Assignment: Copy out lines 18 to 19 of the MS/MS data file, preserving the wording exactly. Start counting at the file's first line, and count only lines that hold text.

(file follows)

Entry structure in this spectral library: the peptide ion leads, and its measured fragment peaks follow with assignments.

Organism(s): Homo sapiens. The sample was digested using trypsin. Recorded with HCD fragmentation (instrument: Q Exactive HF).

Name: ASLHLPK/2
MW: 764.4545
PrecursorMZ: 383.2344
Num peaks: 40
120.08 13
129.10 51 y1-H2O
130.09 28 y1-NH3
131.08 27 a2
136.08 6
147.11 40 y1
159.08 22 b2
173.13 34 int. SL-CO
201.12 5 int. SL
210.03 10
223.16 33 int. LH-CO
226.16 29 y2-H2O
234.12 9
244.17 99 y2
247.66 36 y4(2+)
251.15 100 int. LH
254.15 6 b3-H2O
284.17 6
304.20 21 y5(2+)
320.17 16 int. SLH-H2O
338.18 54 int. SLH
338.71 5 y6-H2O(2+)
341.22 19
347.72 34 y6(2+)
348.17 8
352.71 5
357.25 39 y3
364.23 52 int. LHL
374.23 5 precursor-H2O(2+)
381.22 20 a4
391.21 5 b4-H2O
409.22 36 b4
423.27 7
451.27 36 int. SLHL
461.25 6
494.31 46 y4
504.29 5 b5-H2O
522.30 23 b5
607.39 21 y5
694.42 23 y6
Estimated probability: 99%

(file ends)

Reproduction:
226.16 29 y2-H2O
234.12 9